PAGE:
The great debate: Abu Hanifa v Imam Baqir
October 26th, 2009 Abdullah Hasan Leave a comment Go to comments
On his second visit to Madina Abu Hanifa met Imam Baqir, when he was introduced to Imam Baqir, the latter addressed him in the following words: “So it is you who contradicts the traditions of my grandfather on the basis of Qiyas”. Abu Hanifa said: “May Allah forbid, who dare contradict the Ahadith? After you sit down, Sayyidi, I shall explain my position.”
They had the following conversation:
Imam Abu Hanifa: “who is the weaker, man or woman?”
Imam Baqir: “woman”
Imam Abu Hanifa: “which of them is entitled to the larger share of the inheritance?”
Imam Baqir: “the woman”
Imam Abu Hanifa: “now, if I had been making more deductions through analogy, I should have said that the woman should get the larger share - because on the face of it, the weaker one is entitled to more consideration. But I have not said so.
“To take up another subject, which do you think is the higher duty, prayer or fasting?”
Imam Baqir: “prayer.”
Imam Abu Hanifa: “that being the case, it should be permissible for a woman during the period of her Hayd (menstruation) to postpone her prayers and not her fasts (which is lower than prayers). But the ruling I give is that she must postpone her fasting and not her prayers (following in the footsteps of the Prophet).”
Imam Baqir was so much impressed by his acumen and his love for the Prophet, he stood up and kissed his forehead. (Quoted from Shariah: Islamic Law by AR Doi)
The aforementioned conversation is emblematic in expressing the deep intellectualheritage of Islam and the methodological differences there are within the scholarly tradition, especially the Usuliyun (people of the principles).
There are two main traditional schools of thought when it comes to approaching the law of Islam. The inductive school (along with its various contours) which is championed by Imam Abu Hanifa and later scholars who traversed their path. And the deductive school (along with its various contours) which was championed by Imam al-Shafi’ and those who traversed his path of deductive reasoning. These different approaches even go back to the Sahaba (companions of the Prophet) themselves, the hadith of praying in Bani Quraizah being one clear example.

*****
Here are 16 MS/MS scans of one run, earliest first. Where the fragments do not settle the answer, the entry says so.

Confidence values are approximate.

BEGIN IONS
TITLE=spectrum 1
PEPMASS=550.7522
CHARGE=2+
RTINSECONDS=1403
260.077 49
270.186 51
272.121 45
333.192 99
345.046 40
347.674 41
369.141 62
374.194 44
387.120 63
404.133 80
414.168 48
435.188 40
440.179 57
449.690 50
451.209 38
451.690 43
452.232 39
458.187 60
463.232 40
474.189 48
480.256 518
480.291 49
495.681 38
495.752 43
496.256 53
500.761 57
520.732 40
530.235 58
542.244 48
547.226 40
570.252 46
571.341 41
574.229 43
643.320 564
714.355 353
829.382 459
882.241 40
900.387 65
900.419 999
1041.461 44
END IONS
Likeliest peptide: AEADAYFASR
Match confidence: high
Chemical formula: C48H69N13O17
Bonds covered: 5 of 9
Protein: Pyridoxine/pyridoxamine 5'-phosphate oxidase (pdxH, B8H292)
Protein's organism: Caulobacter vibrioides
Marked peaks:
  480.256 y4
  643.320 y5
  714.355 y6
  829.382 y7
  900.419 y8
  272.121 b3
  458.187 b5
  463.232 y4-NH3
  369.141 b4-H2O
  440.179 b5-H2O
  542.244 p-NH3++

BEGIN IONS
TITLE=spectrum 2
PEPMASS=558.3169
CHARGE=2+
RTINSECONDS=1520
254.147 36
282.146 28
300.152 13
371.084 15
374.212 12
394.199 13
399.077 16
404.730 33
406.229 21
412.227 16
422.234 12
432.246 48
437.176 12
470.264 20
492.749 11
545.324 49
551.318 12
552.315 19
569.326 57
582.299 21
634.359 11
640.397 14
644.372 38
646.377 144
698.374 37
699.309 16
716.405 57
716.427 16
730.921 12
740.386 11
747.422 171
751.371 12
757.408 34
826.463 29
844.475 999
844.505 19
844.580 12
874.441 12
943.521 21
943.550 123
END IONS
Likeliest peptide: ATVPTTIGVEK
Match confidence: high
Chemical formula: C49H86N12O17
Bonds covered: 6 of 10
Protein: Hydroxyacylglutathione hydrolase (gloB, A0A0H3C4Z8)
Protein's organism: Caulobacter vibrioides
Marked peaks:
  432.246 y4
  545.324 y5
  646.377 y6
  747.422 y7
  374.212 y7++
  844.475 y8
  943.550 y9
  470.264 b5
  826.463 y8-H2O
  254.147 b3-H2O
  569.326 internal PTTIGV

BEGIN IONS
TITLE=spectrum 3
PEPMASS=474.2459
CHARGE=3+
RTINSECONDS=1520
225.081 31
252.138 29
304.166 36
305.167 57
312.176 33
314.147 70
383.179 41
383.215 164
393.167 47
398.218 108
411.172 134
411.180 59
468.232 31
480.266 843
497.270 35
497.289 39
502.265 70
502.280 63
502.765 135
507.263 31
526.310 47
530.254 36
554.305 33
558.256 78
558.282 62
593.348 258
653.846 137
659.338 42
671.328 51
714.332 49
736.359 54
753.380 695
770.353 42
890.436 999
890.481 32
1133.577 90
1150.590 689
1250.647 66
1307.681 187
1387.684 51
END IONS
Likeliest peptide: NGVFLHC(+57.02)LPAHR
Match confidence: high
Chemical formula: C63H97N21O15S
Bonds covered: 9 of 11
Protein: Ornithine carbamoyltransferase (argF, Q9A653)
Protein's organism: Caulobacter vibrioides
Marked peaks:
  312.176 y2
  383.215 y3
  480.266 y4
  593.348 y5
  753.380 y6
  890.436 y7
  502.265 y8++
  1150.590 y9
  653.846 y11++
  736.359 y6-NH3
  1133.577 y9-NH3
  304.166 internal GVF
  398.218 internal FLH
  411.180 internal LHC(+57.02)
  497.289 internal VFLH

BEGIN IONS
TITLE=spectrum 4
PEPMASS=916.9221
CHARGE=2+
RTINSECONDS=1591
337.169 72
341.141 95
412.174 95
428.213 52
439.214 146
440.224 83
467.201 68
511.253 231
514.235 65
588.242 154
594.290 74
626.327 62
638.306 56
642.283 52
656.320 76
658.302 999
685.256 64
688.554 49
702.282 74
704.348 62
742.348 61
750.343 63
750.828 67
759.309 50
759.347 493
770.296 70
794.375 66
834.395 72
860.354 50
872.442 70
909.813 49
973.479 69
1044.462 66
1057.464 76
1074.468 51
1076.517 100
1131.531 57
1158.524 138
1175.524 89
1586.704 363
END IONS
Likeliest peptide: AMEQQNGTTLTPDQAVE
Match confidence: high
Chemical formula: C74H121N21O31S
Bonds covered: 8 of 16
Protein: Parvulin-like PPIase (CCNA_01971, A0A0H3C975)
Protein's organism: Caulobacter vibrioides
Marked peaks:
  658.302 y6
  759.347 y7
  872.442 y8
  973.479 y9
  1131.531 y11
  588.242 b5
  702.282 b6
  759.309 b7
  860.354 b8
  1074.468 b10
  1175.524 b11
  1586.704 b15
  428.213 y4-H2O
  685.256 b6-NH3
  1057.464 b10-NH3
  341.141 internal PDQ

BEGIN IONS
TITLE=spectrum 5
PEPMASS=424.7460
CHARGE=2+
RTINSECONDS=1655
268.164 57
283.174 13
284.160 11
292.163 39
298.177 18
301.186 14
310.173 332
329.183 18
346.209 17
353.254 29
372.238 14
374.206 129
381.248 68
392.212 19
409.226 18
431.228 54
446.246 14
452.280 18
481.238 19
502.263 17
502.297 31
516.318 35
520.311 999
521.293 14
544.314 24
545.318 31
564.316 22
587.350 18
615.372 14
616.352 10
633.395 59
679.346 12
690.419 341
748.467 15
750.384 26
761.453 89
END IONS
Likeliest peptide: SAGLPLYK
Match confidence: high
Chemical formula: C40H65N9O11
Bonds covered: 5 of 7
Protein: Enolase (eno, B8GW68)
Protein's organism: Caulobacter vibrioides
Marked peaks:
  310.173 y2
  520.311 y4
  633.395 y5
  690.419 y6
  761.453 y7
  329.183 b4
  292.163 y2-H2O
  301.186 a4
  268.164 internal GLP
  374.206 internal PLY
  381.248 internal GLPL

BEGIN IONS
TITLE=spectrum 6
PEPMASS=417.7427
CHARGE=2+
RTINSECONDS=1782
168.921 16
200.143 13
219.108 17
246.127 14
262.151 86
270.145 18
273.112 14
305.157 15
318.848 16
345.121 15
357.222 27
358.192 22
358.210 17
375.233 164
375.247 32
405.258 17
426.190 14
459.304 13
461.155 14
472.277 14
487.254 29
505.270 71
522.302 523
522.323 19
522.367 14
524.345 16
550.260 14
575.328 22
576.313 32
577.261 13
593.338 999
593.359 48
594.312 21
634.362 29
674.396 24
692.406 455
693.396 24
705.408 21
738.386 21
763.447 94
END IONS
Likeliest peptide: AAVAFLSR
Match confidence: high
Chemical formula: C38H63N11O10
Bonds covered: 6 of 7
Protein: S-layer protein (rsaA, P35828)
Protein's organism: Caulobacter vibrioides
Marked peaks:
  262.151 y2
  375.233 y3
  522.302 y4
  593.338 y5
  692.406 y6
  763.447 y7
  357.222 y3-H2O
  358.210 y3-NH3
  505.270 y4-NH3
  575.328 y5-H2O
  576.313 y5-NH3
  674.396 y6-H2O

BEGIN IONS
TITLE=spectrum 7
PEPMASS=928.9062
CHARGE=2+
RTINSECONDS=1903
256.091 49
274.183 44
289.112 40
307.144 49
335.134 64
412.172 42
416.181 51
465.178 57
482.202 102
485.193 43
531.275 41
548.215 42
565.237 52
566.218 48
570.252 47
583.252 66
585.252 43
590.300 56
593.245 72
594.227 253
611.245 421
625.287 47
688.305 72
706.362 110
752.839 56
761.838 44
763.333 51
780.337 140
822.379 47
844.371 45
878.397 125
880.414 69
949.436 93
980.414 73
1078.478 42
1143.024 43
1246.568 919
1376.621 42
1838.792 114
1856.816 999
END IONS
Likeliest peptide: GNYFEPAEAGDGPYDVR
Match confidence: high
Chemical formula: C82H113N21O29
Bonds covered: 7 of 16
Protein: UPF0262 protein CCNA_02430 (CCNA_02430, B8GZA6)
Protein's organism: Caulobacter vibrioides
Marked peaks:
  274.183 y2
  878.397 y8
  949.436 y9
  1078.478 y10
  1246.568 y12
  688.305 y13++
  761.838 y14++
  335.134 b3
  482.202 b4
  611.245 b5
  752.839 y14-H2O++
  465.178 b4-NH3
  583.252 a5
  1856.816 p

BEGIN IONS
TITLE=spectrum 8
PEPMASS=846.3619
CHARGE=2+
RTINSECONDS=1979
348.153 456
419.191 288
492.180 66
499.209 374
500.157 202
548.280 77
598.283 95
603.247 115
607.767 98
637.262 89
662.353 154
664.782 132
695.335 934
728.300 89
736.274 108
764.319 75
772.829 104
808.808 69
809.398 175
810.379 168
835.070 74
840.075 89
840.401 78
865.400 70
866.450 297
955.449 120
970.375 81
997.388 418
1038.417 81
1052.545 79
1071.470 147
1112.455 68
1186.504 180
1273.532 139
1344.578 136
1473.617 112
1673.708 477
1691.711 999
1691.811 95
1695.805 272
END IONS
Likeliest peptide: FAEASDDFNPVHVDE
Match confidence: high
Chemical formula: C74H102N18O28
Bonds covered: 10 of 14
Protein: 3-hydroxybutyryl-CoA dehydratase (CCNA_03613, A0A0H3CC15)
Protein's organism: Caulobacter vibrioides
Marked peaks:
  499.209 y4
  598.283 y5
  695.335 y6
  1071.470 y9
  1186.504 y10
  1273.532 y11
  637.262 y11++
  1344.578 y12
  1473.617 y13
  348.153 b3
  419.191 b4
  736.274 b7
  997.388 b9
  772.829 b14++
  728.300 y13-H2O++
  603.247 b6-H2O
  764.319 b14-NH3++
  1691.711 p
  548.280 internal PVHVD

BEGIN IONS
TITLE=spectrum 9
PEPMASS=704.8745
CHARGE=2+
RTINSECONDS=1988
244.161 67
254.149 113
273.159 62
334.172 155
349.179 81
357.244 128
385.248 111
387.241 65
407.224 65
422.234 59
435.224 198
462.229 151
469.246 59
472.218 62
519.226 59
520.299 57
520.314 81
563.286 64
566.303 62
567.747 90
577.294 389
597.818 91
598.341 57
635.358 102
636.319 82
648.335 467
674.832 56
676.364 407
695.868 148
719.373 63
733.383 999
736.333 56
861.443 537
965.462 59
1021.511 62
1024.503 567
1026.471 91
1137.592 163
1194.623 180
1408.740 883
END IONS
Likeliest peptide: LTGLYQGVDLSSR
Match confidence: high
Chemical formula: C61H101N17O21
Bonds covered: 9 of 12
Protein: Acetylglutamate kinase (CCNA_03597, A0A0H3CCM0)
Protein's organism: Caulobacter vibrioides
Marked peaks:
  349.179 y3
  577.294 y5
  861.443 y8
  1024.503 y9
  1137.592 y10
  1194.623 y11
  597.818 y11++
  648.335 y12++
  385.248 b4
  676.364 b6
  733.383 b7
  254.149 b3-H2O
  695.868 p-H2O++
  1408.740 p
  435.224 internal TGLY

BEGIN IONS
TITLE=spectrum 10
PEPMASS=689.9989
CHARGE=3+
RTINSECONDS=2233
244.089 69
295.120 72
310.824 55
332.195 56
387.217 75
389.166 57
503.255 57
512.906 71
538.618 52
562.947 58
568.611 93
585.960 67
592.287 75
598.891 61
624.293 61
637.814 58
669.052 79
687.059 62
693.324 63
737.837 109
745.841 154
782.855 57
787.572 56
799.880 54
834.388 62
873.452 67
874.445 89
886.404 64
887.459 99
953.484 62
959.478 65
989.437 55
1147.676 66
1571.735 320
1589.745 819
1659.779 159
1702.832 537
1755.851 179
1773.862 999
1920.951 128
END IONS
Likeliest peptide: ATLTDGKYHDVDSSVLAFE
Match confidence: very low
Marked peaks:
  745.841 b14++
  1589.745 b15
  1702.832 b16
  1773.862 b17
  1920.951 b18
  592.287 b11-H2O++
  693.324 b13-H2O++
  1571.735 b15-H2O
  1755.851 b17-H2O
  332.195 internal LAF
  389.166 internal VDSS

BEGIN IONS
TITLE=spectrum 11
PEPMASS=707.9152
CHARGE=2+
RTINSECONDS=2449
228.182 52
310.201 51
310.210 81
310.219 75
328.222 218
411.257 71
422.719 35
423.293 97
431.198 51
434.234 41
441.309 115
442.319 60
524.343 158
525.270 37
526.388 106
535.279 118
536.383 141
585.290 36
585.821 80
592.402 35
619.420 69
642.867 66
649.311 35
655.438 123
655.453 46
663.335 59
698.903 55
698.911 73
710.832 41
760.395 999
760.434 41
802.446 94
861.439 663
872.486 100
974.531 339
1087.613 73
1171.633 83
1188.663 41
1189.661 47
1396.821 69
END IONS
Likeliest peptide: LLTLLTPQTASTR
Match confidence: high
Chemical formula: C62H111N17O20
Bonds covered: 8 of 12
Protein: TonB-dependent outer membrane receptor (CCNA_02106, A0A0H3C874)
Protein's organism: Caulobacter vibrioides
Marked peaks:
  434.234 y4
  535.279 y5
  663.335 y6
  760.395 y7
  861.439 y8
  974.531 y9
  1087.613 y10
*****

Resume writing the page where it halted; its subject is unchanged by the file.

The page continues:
Shaykh Yusuf al-Qaradawi alludes to these two camps when answering a question regarding the Niqab. He says, “the controversy will remain as long as the texts themselves — from which rulings are derived — are amenable to disagreement with respect to their authenticity and meaning. [They will remain] as long as the minds of men are of varying strength in deriving rulings [from the texts], and [differ as to] the extent to which texts are to be taken literally, or in their general tenor, or whether one should adopt a more stringent position or a more lenient one, or a cautious position or an easier one.
“The controversy will remain as long as there are those who adopt the rigorous stances of Ibn Umar, and those who adopt the dispensations of Ibn Abbās; as long as there are those among them who will pray Aṣr on the way, and those who will not pray anywhere but in [the vicinity of] Banū Quraiẓah.
“It is of the mercy of God that these kinds of differences are not forbidden and entail no sin. The [scholars] who hold the incorrect opinion are excused. In fact they earn a single reward, and there are even those who say that no one is wrong in these juristic judgments; in fact they are all correct.
“Indeed, even the Prophet’s Companions, and the righteous generations following them differed in their juristic judgments, and this did not harm them in anyway. They agreed to disagree, and continued to pray behind one another without disapproval.”
Eager students of knowledge (in my view) should thoroughly understand the different spectrums of these two schools of thought, and appreciate the deep intellectual foundation they emerge from. So that any discussion or learning we immerse ourselves in, it is done with the proper etiquette and adab.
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